‘Roman Classic Surprise’, photographs of Twombly’s Rome apartment by Horst P. Horst for Vogue, 1966
    ‘Roman Classic Surprise’, photographs of Twombly’s Rome apartment by Horst P. Horst for Vogue, 1966. Image: Horst P Horst/Condé Nast/Shutterstock

     

    Mars and Myth

     

    Written in the artist’s distinctive sloping script, we can clearly make out the names ‘Mars’ and ‘Venus’ here, a reference to the trysting lovers described in Ovid’s Metamorphoses. Goddess of Love, fertility, and beauty, Venus occupied an important place in Twombly’s mythological framework, his cycles of works focused on the theme exploring symbolic images of physicality, passion, seduction and carnal yearning.’vi As is typical of Twombly’s work, these mythological figures are not represented in any immediately recognisable form, but ‘as primary dynamics of colour and gesture, as energised powers.’vii In her adulterous liaison with the God of War, Apollo, Venus embodies sensuality, the pursuit of pleasure, and the power of sexual desire, a subject particularly well-suited to the fleshy tones of Twombly’s palette and the intense physicality of his execution here as energetic loops and violently expressive scribbles capture the passionate drama of the scene with a typically Dionysian energy.

    'Even the Sun
    that rules the world was captive made of Love.
    My theme shall be a love-song of the Sun.' 
    —Ovid, Metamorphoses

     

    Sandro Botticelli, Venus and Mars, c.1485, The National Gallery, London. Image: © The National Gallery, London/Scala, Florence
    Sandro Botticelli, Venus and Mars, c.1485, The National Gallery, London. Image: © The National Gallery, London/Scala, Florence

     

    Lending itself well to the narrative-driven emphasis of mythological painting, the dramatic moment of the lovers’ discovery by Venus’ husband Vulcan has a rich art historical foundation, the subject having been treated by the likes of Joachim Wtewael, Jacopo Tintoretto, Johann Rottenhammer, Alexandre Charles Guillemot, and Francois Boucher. For Renaissance artist Sandro Botticelli, the story also had considerable potential as an allegory for love’s triumph over war. Asking us to consider the repetitive and reiterative nature of myth itself, Twombly plays with its creative and interpretative potential as ‘narratives about the genesis of all things, about gods and ancestors, constantly reshaped by tradition and passed on to future generations.’viii


    i Heiner Bastian, ed., Cy Twombly: Catalogue Raisonné of the Paintings, 1948-1960, Vol. I, Munich 1992, p. 21. 
    ii Cy Twombly in a letter to Lesley Cheek, quoted in Nicholas Cullinan, ‘Notes on Painting’, Twombly and Poussin: Arcadian Painters (exh. cat.), London, 2011, p. 30.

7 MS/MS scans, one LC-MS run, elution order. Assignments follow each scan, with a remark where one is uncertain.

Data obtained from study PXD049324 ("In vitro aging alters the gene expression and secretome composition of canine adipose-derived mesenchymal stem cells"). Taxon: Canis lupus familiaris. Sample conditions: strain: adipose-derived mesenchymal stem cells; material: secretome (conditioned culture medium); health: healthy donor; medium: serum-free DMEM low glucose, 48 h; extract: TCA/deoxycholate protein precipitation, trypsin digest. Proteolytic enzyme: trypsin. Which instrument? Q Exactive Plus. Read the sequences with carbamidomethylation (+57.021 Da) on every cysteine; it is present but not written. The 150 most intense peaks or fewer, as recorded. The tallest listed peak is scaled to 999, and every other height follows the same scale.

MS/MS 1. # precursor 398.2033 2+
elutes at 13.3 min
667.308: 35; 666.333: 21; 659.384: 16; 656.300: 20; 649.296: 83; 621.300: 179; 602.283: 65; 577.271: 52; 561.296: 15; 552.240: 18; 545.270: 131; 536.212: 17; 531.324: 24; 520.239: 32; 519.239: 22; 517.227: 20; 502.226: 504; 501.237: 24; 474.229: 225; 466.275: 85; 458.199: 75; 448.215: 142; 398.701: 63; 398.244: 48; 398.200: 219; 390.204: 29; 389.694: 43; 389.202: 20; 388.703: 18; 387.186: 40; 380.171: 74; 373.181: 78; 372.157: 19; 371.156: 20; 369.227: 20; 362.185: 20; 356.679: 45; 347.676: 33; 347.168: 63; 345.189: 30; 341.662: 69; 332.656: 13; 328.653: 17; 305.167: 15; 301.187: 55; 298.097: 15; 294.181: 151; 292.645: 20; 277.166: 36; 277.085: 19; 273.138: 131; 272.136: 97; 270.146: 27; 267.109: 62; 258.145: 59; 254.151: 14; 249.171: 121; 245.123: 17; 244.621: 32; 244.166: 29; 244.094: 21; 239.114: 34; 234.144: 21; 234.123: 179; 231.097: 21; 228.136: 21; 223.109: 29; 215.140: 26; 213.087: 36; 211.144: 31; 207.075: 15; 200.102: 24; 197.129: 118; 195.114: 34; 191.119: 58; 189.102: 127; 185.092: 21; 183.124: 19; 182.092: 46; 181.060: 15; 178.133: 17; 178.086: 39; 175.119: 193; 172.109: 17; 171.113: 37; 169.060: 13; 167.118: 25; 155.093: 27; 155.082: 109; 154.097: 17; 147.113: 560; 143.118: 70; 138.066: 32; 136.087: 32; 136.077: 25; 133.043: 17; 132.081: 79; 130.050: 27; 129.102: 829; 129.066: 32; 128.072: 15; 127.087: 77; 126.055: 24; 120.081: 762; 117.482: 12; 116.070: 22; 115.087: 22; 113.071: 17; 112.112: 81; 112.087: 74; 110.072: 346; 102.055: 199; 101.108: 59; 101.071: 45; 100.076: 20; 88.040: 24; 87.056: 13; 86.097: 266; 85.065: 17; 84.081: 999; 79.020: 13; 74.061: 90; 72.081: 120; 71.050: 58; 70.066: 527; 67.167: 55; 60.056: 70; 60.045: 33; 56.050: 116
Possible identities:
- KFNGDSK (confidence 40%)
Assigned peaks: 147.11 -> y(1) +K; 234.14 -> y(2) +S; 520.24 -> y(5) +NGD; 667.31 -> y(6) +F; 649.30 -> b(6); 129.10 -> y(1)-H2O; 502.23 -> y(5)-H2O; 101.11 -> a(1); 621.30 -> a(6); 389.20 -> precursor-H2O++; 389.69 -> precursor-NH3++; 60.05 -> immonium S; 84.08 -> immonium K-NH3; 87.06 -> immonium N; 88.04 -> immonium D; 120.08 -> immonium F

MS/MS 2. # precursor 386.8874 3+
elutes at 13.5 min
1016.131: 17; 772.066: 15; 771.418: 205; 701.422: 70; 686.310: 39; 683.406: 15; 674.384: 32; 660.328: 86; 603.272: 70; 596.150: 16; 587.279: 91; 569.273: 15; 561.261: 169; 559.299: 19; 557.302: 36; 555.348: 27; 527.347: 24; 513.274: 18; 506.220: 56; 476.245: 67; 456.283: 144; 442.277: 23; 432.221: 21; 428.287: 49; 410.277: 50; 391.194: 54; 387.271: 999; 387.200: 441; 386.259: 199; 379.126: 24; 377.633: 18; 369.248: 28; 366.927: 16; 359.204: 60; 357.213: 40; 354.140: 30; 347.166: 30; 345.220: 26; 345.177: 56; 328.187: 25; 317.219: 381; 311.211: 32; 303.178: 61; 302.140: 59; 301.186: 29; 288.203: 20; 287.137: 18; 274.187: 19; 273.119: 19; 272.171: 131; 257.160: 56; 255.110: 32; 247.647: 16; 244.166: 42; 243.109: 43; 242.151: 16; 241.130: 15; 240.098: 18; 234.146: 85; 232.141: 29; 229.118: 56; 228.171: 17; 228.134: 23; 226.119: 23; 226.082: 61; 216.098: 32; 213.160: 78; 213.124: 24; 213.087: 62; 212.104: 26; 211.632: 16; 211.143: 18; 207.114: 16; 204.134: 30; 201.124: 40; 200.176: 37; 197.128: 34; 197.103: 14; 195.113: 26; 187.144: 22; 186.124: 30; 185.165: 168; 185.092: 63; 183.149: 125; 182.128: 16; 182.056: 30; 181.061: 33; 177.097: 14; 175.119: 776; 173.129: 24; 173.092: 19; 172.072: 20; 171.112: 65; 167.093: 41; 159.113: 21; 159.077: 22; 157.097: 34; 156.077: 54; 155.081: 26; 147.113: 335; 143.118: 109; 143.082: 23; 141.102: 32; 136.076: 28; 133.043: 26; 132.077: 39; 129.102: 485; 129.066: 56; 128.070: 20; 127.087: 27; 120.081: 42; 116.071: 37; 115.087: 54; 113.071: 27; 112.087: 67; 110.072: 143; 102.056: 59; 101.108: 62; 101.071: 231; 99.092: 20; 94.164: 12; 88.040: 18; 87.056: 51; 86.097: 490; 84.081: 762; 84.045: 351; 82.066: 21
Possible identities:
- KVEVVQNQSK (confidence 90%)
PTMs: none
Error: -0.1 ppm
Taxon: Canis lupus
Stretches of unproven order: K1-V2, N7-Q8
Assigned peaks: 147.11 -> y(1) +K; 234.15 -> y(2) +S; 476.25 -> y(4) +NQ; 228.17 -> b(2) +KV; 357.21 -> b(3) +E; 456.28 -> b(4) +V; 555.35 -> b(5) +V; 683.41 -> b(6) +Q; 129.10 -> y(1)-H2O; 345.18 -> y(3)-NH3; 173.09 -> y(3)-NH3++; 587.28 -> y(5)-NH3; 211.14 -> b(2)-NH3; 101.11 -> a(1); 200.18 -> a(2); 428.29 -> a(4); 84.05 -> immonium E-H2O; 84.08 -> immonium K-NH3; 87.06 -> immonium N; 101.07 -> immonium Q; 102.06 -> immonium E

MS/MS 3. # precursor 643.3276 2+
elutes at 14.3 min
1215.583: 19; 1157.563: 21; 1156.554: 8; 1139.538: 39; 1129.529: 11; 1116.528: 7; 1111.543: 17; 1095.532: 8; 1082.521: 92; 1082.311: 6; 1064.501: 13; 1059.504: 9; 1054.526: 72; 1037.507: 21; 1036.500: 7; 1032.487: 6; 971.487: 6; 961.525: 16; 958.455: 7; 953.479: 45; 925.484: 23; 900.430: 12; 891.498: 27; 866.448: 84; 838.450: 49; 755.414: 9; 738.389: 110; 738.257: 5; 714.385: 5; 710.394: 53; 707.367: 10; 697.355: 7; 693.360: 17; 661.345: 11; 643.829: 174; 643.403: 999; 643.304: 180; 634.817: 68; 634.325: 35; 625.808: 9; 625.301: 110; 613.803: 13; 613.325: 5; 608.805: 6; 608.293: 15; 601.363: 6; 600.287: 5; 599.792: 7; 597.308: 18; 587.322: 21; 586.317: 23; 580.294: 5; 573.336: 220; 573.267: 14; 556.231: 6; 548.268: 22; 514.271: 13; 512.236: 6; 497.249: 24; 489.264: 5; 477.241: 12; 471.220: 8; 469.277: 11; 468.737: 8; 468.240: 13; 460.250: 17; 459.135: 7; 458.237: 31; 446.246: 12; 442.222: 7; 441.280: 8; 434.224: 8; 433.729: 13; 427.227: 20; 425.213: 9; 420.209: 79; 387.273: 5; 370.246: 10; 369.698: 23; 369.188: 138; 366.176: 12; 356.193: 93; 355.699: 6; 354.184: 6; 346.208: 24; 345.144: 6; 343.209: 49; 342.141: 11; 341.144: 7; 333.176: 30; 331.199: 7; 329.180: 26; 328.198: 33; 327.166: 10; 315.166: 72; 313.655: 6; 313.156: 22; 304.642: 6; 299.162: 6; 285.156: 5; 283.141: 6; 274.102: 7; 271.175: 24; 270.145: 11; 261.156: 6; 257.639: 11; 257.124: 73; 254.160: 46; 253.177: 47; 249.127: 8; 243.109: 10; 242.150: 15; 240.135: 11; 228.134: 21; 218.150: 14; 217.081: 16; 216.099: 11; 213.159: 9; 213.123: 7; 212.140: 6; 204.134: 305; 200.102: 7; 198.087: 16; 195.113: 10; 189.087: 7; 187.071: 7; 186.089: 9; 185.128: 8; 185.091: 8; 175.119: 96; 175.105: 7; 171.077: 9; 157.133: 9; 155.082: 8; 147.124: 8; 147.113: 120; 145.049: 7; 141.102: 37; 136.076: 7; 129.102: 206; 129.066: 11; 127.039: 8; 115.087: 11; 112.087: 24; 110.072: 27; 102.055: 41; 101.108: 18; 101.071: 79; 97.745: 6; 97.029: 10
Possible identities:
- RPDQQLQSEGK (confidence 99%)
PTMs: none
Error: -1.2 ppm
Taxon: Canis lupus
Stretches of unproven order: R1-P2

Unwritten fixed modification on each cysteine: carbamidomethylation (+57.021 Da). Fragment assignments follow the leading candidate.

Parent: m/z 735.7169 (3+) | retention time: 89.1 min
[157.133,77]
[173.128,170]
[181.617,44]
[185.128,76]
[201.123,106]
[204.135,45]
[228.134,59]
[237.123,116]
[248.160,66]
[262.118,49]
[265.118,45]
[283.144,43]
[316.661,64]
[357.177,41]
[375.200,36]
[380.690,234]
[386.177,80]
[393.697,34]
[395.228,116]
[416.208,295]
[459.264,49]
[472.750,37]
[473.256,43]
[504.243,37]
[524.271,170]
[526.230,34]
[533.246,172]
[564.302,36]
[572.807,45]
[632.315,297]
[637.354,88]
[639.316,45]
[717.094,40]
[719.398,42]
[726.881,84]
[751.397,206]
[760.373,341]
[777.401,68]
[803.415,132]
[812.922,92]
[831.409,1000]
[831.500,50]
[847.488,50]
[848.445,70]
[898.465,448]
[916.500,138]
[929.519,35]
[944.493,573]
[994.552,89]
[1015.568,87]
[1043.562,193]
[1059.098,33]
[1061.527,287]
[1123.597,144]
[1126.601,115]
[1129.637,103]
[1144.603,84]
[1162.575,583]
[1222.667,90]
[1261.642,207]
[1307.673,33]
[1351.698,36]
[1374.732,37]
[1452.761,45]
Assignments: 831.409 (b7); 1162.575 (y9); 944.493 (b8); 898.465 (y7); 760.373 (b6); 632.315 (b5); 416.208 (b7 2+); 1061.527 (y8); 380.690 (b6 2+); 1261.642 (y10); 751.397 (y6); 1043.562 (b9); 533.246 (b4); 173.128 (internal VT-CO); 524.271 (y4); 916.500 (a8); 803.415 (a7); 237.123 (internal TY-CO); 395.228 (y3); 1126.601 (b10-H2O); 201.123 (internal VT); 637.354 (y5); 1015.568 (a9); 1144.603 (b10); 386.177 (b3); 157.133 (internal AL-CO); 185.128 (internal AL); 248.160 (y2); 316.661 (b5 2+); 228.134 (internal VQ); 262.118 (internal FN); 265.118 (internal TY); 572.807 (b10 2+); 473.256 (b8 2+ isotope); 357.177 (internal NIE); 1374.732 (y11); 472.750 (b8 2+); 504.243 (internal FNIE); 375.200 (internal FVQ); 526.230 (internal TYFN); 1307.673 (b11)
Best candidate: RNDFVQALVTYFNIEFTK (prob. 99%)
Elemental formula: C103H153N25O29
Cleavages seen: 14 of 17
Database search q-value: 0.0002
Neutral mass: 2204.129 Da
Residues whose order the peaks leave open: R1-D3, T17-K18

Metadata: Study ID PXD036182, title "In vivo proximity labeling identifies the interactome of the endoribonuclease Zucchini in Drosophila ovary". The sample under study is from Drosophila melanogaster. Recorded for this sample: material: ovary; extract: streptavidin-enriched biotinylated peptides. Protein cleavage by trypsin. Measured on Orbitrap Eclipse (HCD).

iii Cy Twombly, quoted in Nicholas Cullinan, ‘Notes on Painting’, Twombly and Poussin: Arcadian Painters (exh. cat.), London, 2011, p. 31.  
    iv Nicholas Serota, Cy Twombly: Cycles and Seasons (exh. cat.), London, 2008, p. 74.
    v Kirk Varnedoe, Cy Twombly: A Retrospective (exh. cat.), New York, 1994, p. 36. 
    vi Heiner Bastian, ed., Cy Twombly: Catalogue Raisonné of the Paintings, 1948-1960, Vol. I, Munich 1992, p. 29. 
    vii Demosthenes Davvetas‚The Erography of Cy Twombly‘, Artforum, April 1989, online.  
    viii Katharina Schmidt, ‘Immortal – and Eternally Young: Figures from Classical Mythology in the Workof Nicolas Poussin and Cy Twombly’, Twombly and Poussin: Arcadian Paintings, (exh. cat.), London, 2011, p. 65.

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    • Description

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    • Provenance

      Plinio de Martiis, Galleria La Tartaruga, Rome
      Ovidio Jacorossi, Rome
      Studio Casoli, Milan
      Private Collection
      Eyes Wide Open: an Italian Vision, Christie's, London, 11 February 2014, lot 60
      Private Collection, Los Angeles
      Acquired from the above by the present owner

    • Literature

      Heiner Bastian, ed., Cy Twombly: Catalogue Raisonné of the Paintings, Volume VII Addendum, Munich, 2018, no. 17, p. 39 (illustrated)

    • Artist Biography

      Cy Twombly

      American • 1928 - 2011

      Cy Twombly emerged in the mid-1950s alongside New York artists Jasper Johns and Robert Rauschenberg. While at first developing a graffiti-like style influenced by Abstract Expressionist automatism–having notably studied under Franz Kline and Robert Motherwell at the legendary Black Mountain College between 1951 and 1952–Twombly was a prominent figure in the new generation of artists that challenged the abstract orthodoxy of the New York School. Twombly developed a highly unique pictorial language that found its purest expression upon his life-defining move to Rome in 1957. Simultaneously invoking classical history, poetry, mythology and his own contemporary lived experience, Twombly's visual idiom is distinguished by a remarkable vocabulary of signs and marks and the fusion of word and text. 

      Cy Twombly produced graffiti-like paintings that were inspired by the work of Willem de Kooning, Jackson Pollock and Robert Motherwell. His gestural forms of lines, drips and splattering were at first not well-received, but the artist later became known as the leader of the estrangement from the Abstract Expressionism movement. Full of energy and rawness, Twombly's pieces are reminiscent of childhood sketches and reveal his inspiration from mythology and poetry.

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Property from a Distinguished Private Collection

11

Untitled

signed, inscribed and dated 'Cy Twombly Rome 1962' lower left
lead pencil, wax crayon, coloured pencil and oil on canvas
79.5 x 100 cm (31 1/4 x 39 3/8 in.)
Executed in 1962.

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£3,000,000 - 4,000,000 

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20th Century & Contemporary Art Evening Sale

London Auction 30 June 2022